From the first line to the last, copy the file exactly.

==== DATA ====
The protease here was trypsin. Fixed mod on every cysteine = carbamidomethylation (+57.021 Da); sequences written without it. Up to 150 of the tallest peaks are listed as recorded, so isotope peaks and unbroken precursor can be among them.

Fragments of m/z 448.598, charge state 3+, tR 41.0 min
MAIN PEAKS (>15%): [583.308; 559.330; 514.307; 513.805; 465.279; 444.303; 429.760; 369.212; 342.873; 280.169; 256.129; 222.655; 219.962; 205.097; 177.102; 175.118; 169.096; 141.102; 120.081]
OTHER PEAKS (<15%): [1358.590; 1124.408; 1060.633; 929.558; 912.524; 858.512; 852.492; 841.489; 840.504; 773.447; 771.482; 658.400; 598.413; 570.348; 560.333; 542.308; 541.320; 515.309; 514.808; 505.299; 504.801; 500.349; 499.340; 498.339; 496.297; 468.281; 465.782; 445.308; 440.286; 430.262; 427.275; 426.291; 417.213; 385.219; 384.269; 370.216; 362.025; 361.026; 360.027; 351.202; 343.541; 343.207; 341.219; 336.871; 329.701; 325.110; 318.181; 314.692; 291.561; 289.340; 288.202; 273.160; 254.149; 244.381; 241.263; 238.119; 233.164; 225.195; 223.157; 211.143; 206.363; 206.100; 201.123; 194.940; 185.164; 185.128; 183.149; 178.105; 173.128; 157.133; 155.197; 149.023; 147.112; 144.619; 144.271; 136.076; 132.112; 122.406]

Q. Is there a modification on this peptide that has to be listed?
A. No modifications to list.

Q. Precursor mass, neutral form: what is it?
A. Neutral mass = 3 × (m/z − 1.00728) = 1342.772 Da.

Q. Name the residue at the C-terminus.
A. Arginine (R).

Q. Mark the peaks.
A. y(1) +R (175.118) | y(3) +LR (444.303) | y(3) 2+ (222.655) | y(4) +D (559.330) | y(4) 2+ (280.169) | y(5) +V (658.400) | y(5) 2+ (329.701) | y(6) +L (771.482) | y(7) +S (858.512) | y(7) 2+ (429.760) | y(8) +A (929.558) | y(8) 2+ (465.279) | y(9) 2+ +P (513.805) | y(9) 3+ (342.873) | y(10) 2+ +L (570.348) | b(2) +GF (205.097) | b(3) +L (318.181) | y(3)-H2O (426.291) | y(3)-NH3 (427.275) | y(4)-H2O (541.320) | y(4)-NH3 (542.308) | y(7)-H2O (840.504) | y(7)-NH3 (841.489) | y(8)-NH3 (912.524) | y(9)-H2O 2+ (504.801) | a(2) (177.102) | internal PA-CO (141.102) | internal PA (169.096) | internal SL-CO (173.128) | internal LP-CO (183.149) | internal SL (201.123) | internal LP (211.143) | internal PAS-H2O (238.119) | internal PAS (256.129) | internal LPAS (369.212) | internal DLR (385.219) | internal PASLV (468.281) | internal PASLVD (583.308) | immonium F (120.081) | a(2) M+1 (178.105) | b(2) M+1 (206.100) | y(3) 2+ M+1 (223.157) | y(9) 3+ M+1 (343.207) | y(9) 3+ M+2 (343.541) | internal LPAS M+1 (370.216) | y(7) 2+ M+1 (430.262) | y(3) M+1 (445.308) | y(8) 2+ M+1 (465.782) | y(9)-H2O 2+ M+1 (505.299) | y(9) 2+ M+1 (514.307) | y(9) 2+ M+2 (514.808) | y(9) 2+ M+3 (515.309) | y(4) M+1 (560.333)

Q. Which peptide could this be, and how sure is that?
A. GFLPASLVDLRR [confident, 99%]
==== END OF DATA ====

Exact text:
The protease here was trypsin. Fixed mod on every cysteine = carbamidomethylation (+57.021 Da); sequences written without it. Up to 150 of the tallest peaks are listed as recorded, so isotope peaks and unbroken precursor can be among them.

Fragments of m/z 448.598, charge state 3+, tR 41.0 min
MAIN PEAKS (>15%): [583.308; 559.330; 514.307; 513.805; 465.279; 444.303; 429.760; 369.212; 342.873; 280.169; 256.129; 222.655; 219.962; 205.097; 177.102; 175.118; 169.096; 141.102; 120.081]
OTHER PEAKS (<15%): [1358.590; 1124.408; 1060.633; 929.558; 912.524; 858.512; 852.492; 841.489; 840.504; 773.447; 771.482; 658.400; 598.413; 570.348; 560.333; 542.308; 541.320; 515.309; 514.808; 505.299; 504.801; 500.349; 499.340; 498.339; 496.297; 468.281; 465.782; 445.308; 440.286; 430.262; 427.275; 426.291; 417.213; 385.219; 384.269; 370.216; 362.025; 361.026; 360.027; 351.202; 343.541; 343.207; 341.219; 336.871; 329.701; 325.110; 318.181; 314.692; 291.561; 289.340; 288.202; 273.160; 254.149; 244.381; 241.263; 238.119; 233.164; 225.195; 223.157; 211.143; 206.363; 206.100; 201.123; 194.940; 185.164; 185.128; 183.149; 178.105; 173.128; 157.133; 155.197; 149.023; 147.112; 144.619; 144.271; 136.076; 132.112; 122.406]

Q. Is there a modification on this peptide that has to be listed?
A. No modifications to list.

Q. Precursor mass, neutral form: what is it?
A. Neutral mass = 3 × (m/z − 1.00728) = 1342.772 Da.

Q. Name the residue at the C-terminus.
A. Arginine (R).

Q. Mark the peaks.
A. y(1) +R (175.118) | y(3) +LR (444.303) | y(3) 2+ (222.655) | y(4) +D (559.330) | y(4) 2+ (280.169) | y(5) +V (658.400) | y(5) 2+ (329.701) | y(6) +L (771.482) | y(7) +S (858.512) | y(7) 2+ (429.760) | y(8) +A (929.558) | y(8) 2+ (465.279) | y(9) 2+ +P (513.805) | y(9) 3+ (342.873) | y(10) 2+ +L (570.348) | b(2) +GF (205.097) | b(3) +L (318.181) | y(3)-H2O (426.291) | y(3)-NH3 (427.275) | y(4)-H2O (541.320) | y(4)-NH3 (542.308) | y(7)-H2O (840.504) | y(7)-NH3 (841.489) | y(8)-NH3 (912.524) | y(9)-H2O 2+ (504.801) | a(2) (177.102) | internal PA-CO (141.102) | internal PA (169.096) | internal SL-CO (173.128) | internal LP-CO (183.149) | internal SL (201.123) | internal LP (211.143) | internal PAS-H2O (238.119) | internal PAS (256.129) | internal LPAS (369.212) | internal DLR (385.219) | internal PASLV (468.281) | internal PASLVD (583.308) | immonium F (120.081) | a(2) M+1 (178.105) | b(2) M+1 (206.100) | y(3) 2+ M+1 (223.157) | y(9) 3+ M+1 (343.207) | y(9) 3+ M+2 (343.541) | internal LPAS M+1 (370.216) | y(7) 2+ M+1 (430.262) | y(3) M+1 (445.308) | y(8) 2+ M+1 (465.782) | y(9)-H2O 2+ M+1 (505.299) | y(9) 2+ M+1 (514.307) | y(9) 2+ M+2 (514.808) | y(9) 2+ M+3 (515.309) | y(4) M+1 (560.333)

Q. Which peptide could this be, and how sure is that?
A. GFLPASLVDLRR [confident, 99%]